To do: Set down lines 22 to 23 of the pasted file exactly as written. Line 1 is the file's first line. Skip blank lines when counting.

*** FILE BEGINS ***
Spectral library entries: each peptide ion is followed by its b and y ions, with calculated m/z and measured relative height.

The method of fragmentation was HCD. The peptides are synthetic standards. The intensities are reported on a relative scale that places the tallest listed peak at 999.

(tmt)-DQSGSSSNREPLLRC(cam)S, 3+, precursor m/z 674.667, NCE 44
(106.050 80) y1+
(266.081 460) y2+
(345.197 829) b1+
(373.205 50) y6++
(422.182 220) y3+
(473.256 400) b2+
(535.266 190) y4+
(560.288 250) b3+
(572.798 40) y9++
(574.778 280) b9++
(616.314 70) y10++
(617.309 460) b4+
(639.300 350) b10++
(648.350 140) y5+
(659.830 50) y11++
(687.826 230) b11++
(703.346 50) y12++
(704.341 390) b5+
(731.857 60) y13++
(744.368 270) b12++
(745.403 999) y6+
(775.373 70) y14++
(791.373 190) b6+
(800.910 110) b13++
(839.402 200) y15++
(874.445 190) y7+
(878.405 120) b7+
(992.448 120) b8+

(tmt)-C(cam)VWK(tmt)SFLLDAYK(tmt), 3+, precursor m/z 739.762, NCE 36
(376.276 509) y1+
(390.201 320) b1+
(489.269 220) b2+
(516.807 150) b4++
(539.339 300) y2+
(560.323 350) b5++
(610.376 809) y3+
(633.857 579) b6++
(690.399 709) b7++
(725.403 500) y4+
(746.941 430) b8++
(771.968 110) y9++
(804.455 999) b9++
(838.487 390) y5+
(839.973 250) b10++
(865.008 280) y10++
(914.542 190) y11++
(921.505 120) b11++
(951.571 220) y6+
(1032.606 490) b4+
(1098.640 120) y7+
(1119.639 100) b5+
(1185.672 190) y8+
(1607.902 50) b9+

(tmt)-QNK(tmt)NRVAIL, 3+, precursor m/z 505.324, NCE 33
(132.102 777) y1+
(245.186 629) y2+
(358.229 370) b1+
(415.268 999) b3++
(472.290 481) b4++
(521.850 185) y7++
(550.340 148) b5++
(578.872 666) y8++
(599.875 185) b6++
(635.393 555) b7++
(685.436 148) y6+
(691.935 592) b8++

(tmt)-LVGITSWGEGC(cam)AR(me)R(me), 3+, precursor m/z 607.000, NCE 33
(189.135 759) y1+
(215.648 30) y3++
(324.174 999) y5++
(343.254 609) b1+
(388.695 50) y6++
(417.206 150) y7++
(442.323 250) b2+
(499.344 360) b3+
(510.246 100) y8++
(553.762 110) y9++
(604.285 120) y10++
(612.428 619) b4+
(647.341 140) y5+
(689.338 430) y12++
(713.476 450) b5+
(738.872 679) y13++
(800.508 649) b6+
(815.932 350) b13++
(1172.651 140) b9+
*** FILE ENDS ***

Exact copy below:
(731.857 60) y13++
(744.368 270) b12++